Tour Michigan Central with virtual walk-through

The marble floors of the grand waiting room were restored, and they include worn down marble from passengers feet (Amber Ainsworth/FOX 2)

Crowds are expected to pack Michigan Central this summer to see the result of years of restoration work. 

You don't need to wait to stroll the historical building, though. A digital experience provides a wide open tour of the building's main floor, including the grand waiting room and south concourse. 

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Michigan Central's transformation

Ford Motor Co. purchased Michigan Central in 2018, when it had been empty for 30 years and was a shell of its former self. Its previous owners had made some improvements to the building, but the rest stayed largely untouched. 

The goal was to bring back the splendor MCS had when it was a bustling train station, a massive undertaking.

VIEW: Michigan Central before and after photos

Crews restoring Michigan Central were left with little to work with after scrappers and vandals ransacked the building. 

All the wiring, duct work, and plumbing had to be replaced.

Beyond the human damage, the elements took their toll over the years. After the roofline was gone, the building suffered from a constant stream of water flowing inside. Some areas experienced extensive damage, while other areas were nearly spared. Still, the mess was great, and Ford pumped 3.5 million gallons of water out of the building over about 18 months.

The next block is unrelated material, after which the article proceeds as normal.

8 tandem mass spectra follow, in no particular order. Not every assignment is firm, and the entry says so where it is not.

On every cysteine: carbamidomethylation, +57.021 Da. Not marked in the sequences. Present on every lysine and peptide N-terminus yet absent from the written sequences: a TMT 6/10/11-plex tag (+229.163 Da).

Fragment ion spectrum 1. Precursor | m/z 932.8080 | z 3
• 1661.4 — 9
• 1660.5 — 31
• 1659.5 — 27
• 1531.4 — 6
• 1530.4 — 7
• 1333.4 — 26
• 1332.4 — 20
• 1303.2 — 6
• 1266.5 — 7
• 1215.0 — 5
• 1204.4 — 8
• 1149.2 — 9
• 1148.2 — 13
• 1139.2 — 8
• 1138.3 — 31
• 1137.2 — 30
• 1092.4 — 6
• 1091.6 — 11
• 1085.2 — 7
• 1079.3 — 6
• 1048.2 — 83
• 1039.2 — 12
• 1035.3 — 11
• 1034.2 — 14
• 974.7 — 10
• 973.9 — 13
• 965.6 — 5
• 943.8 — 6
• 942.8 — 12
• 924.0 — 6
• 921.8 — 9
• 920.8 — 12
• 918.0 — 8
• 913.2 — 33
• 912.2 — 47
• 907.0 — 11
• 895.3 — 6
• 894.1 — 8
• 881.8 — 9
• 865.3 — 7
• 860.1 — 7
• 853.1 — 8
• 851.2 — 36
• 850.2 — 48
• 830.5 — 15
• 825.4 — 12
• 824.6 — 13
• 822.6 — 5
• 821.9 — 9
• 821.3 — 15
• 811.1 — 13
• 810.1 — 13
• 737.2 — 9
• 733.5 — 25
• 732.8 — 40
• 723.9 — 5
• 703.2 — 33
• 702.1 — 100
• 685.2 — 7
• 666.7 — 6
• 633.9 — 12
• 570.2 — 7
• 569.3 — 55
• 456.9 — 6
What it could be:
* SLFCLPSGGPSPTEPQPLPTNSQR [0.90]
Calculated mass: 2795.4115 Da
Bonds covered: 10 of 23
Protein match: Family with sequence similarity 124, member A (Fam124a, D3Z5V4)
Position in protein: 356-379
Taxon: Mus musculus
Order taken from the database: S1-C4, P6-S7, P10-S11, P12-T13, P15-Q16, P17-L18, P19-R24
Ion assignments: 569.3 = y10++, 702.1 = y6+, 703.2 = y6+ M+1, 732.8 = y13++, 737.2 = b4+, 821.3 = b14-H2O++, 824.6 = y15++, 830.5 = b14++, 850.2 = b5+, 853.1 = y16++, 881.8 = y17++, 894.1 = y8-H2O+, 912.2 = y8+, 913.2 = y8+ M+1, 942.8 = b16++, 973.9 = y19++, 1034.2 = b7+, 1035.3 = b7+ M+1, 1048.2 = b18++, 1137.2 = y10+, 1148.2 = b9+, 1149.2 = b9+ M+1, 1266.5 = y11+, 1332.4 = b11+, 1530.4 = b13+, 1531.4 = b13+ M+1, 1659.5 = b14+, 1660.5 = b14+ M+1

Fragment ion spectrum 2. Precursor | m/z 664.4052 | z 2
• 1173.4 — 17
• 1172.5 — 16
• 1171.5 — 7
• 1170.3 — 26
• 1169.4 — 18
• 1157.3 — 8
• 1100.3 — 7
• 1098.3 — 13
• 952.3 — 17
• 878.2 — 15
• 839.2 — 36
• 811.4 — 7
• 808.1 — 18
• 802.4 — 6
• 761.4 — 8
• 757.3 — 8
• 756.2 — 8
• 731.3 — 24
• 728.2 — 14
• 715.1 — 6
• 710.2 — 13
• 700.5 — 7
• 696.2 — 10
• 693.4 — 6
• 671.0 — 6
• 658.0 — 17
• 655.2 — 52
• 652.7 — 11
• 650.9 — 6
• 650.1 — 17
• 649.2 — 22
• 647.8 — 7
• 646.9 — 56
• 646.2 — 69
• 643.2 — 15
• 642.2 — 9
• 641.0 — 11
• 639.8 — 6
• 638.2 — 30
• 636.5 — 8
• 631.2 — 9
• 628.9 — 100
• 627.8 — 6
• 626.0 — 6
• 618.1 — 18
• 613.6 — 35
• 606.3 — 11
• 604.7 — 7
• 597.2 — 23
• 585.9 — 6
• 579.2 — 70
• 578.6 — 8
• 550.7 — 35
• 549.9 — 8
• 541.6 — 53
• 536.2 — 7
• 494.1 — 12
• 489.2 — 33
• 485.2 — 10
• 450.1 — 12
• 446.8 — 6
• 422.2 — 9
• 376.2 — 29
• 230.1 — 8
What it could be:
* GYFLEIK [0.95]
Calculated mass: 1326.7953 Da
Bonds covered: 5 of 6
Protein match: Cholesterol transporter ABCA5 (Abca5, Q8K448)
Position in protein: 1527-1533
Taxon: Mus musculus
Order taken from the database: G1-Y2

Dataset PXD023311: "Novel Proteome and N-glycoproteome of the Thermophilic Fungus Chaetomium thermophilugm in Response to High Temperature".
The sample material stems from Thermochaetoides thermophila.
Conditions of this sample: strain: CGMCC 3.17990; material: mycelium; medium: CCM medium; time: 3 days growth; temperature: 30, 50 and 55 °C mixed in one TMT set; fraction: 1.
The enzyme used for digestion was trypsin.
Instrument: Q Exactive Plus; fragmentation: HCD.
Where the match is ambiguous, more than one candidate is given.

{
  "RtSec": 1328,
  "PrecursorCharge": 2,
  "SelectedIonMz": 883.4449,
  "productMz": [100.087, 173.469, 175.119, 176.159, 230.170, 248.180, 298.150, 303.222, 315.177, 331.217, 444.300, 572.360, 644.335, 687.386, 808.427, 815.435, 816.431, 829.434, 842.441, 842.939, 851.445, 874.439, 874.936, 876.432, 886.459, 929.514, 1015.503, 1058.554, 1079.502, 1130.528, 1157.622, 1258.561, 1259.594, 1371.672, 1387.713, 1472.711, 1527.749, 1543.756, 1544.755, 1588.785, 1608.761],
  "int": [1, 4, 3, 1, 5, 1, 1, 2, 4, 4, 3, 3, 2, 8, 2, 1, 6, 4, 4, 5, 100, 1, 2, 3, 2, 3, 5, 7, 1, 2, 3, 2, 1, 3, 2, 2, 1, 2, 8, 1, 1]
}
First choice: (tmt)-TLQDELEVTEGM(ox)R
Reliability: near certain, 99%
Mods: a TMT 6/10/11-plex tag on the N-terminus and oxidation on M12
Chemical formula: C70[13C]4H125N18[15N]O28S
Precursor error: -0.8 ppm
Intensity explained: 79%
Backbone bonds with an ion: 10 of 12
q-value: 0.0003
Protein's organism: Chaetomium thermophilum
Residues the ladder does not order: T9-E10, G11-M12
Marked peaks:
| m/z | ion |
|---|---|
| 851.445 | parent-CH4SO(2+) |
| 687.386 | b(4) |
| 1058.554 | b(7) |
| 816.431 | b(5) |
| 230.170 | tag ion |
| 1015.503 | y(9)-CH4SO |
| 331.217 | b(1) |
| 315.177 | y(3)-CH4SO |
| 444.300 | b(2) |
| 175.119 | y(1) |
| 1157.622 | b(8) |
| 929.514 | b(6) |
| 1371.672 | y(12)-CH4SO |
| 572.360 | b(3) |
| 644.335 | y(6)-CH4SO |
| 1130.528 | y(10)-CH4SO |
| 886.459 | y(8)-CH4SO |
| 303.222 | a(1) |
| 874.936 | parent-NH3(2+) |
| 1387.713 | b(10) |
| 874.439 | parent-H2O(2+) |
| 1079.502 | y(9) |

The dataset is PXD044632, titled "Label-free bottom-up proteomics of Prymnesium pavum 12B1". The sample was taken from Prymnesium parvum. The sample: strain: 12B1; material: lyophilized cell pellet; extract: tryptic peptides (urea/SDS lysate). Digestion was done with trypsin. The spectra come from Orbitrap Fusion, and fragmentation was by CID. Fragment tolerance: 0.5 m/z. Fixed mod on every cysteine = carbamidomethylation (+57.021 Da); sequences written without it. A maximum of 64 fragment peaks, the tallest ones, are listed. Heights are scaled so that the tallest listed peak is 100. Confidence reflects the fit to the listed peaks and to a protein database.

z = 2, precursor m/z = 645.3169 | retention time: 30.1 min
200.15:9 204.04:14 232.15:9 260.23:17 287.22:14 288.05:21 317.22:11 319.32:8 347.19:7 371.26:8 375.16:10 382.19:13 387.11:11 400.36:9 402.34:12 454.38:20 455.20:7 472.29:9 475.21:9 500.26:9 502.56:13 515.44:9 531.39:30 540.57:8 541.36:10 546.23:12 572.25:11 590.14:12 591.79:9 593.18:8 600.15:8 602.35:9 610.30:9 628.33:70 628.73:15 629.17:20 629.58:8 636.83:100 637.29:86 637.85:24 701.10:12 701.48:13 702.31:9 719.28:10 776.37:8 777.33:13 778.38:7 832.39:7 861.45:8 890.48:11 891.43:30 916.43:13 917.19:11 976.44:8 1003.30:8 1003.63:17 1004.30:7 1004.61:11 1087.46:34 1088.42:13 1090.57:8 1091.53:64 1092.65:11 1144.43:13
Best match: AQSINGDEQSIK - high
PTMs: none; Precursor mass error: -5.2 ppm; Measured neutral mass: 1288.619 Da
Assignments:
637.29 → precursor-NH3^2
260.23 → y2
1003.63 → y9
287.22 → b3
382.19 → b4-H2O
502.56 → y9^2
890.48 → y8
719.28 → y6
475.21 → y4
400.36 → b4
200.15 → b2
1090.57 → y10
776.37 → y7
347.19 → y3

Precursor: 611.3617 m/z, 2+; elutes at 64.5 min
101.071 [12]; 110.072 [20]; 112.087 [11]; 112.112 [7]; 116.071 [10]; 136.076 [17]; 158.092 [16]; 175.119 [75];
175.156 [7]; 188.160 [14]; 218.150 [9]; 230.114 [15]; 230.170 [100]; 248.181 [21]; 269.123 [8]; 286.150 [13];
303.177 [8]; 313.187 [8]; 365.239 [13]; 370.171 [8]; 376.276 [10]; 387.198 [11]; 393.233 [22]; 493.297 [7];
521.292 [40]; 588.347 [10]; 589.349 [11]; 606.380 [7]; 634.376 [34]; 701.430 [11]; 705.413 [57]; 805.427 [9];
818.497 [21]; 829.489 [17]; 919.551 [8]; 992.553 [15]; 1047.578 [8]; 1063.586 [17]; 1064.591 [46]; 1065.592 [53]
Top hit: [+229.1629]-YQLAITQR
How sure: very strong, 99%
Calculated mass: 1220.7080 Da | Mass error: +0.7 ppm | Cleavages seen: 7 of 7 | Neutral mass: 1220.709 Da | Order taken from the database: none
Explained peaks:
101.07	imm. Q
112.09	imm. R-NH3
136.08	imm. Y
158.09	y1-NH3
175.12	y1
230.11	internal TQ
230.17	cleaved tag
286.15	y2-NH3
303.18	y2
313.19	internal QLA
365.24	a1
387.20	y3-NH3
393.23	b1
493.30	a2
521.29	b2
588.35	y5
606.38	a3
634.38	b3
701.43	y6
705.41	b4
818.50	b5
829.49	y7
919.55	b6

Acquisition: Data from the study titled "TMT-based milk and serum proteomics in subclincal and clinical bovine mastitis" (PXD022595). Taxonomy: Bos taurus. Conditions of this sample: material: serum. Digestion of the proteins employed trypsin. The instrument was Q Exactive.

Crews then worked closely with the Michigan State Historic Preservation Office and National Park Service as they renovated the building in a way that resembled its glory days. 

Some original pieces of the train station were saved, while 3D printers were used to create replicas of what couldn't be salvaged. That mix of old and new is present throughout the building.

Read more about the restoration project here.

"I wanted Michigan Central to be beautifully restored but also reimagined for so much more," Bill Ford said. "This will be a place for the community to enjoy and a destination for visitors from all over. We will have restaurants, music, art, and great retail. And the innovation that will happen here, with startups and companies big and small, will help ensure Detroit preserves its title as the Motor City for generations to come." 


Inside Michigan Central: Take a photo and video tour ahead of this week's grand opening

Michigan Central in Detroit is reopening after decades of being abandoned and years of renovations by Ford. Take a look inside at the work done to the historic train depot that once saw upwards of 4,000 travelers a day.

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